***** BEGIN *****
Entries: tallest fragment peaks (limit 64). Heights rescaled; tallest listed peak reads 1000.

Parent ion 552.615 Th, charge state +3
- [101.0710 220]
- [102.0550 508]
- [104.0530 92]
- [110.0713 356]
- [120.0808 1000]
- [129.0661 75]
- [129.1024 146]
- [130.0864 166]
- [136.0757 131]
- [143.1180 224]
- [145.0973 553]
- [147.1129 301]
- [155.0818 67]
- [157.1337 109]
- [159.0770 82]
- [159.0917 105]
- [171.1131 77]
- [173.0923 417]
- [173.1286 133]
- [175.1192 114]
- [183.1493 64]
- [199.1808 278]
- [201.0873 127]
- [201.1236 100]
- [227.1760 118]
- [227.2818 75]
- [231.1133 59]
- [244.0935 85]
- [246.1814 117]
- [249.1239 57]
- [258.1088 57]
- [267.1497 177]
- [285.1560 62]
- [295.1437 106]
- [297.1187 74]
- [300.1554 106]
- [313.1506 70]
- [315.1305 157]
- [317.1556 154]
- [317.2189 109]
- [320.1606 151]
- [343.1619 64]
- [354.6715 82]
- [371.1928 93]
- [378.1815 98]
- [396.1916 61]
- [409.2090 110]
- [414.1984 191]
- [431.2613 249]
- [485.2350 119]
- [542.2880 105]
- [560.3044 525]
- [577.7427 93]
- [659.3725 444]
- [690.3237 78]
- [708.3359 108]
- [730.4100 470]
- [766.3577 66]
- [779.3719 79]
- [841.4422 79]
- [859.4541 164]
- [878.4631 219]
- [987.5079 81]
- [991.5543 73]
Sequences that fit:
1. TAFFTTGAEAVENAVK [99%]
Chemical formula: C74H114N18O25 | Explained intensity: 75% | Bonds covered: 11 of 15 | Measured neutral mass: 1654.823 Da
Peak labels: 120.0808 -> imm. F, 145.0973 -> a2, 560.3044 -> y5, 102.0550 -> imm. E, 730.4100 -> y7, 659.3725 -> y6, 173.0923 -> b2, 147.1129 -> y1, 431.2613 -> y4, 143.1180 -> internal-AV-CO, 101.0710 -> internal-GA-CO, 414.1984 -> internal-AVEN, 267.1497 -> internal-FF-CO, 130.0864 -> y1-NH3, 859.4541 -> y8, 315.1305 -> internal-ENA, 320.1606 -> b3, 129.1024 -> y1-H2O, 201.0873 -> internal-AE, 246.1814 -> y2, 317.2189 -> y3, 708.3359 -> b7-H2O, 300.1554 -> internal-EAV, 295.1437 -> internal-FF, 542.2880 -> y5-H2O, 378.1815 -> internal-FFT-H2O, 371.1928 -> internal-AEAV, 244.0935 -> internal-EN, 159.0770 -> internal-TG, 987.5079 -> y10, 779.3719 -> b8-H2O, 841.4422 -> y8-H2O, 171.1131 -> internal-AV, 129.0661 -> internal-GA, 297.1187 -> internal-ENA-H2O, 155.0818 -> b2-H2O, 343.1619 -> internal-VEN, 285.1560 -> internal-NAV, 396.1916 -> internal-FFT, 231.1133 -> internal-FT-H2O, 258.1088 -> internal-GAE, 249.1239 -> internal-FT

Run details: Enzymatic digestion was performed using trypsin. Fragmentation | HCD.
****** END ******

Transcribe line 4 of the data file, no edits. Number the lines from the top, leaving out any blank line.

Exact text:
- [102.0550 508]